In recent months, federation leaders say that concern has been alleviated as a result of visits from Altshuler as well as the formation of the trust’s board of directors. Of the 17 trustees, 14 are either on the boards of federations, the UJC or the federation system’s overseas partners — the Jewish Agency for Israel and the American Jewish Joint Distribution Committee.
A 15th is on the board of the Jewish Venture Philanthropy Fund, an offshoot of the Jewish Federation of Greater Washington.
Now, some wonder whether the board, because of its large federation representation, will have greater difficulty attracting newcomers.
Dobkin, the trust’s first donor and a philanthropist who makes the majority of her contributions outside the federation system, said she is concerned about the heavy representation of federation people on the board.
“If they’re looking to think outside the box and to show that it’s autonomous and to attract donors who are not giving to federations, then I don’t think their board reflects what they say they want to get,” she said.
Evan Mendelson, the executive director of the Jewish Funders Network, an association of family foundations and independent philanthropists., said she would have liked to see a board with “a broader range of funders,” and a “higher percentage of board members who are independent funders.”
However, she said that while there may be some potential donors for whom the federation-dominated board is a turnoff, she does not expect many people “are going to say they don’t want to have anything to do with this” because of it.
“Everyone likes to gripe,” she said. “But the fact is what really counts is if people want to do something with their money — if funders see issues of concern to them — they are going to want to come to the table.”
For his part, Altshuler says the board composition is not too heavily weighted to the federations.
“There’s not one person on the board who wears only a federation hat,” he said. “Virtually all have other commitments to Jewish and non-Jewish organizations.”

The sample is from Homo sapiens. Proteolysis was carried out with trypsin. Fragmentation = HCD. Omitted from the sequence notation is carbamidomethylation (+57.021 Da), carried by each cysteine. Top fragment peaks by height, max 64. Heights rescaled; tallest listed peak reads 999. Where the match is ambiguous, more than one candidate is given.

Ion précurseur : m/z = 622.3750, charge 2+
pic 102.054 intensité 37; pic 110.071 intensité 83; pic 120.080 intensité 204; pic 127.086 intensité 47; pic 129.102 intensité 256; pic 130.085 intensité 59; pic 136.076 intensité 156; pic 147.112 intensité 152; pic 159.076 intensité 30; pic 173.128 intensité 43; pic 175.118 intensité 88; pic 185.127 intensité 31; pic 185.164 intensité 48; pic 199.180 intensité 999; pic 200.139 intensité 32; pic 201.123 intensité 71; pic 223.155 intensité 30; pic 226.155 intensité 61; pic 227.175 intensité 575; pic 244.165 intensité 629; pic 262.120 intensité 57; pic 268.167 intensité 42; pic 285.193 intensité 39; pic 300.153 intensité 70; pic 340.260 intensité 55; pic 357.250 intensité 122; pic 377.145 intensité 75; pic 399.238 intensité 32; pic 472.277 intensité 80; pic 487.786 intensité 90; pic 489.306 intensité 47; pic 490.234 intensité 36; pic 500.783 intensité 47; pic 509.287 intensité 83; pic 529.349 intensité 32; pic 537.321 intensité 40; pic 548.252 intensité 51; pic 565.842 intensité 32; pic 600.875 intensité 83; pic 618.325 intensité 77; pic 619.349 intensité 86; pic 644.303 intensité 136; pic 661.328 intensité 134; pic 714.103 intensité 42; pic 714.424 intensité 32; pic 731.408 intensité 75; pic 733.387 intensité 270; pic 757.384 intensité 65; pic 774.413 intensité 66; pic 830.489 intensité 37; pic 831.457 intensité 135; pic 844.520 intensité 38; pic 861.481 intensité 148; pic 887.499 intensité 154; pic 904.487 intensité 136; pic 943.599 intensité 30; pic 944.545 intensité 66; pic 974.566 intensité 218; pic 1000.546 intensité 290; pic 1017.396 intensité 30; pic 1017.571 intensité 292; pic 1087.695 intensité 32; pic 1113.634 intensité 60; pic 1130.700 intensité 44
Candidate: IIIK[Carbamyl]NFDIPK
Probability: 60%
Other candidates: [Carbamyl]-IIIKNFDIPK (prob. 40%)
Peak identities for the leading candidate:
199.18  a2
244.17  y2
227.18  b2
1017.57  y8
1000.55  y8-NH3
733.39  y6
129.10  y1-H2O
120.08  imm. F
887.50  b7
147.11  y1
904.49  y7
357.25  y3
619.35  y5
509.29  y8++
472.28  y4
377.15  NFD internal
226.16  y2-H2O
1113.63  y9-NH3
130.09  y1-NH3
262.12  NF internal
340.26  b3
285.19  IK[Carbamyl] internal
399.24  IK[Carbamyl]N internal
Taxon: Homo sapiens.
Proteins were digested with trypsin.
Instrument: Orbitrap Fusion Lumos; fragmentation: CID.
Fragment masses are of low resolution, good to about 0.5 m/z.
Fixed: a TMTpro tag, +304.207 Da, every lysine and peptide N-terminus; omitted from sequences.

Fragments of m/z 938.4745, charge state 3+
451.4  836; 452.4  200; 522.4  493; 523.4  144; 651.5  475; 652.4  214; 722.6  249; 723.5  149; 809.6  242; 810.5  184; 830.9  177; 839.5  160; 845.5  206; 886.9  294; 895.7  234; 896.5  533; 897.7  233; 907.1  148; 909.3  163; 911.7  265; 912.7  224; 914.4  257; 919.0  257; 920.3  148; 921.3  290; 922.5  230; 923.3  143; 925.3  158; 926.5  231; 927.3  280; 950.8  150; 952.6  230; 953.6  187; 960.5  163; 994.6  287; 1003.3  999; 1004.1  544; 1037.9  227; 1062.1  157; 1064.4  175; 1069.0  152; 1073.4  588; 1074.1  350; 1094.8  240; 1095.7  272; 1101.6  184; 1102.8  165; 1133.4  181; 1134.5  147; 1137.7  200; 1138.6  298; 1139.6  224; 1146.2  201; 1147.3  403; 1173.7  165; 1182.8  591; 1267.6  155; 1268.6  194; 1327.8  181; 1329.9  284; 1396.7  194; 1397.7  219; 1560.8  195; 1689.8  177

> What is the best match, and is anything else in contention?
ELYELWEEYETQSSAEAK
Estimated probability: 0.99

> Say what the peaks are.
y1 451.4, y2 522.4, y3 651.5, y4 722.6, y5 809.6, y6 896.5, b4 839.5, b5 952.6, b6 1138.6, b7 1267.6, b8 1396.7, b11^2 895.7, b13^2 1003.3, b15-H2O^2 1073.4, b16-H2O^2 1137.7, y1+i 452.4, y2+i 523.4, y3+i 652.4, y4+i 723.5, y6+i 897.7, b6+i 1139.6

Calling the board members “blue-chip human beings,” Altshuler said, “it would be wrong to typecast them by any of their associations.”
He noted that the board is quite diverse in terms of having a mix of men and women and representing a range of ages and geographic locations. Six of the trustees are women.
Those involved with the trust say it has great potential to address a full range of important issues.
Steven Nasatir, one of the initial planners of the trust and a board member who is executive vice president of the Jewish Federation of Metropolitan Chicago said, “The whole continuity/renaissance agenda is tailor-made for the big ideas” the trust might be able to address.
For now, most observers are saying the trust is simply too new to be judged.
“This kind of fund raising generally speaking doesn’t have instant results,” said Stephen Hoffman, executive vice president of the Jewish Community Federation of Cleveland. “I believe people are still sitting back to give Altshuler room to produce.”
John Ruskay, executive vice president of UJA-Federation of Greater New York, said he hopes the trust can replicate the success of some local federation- based foundations while involving foundations and corporations that “have not been involved to date in Jewish philanthropy.”
“That remains the challenge and the opportunity,” he said. “It’s far too early to know.”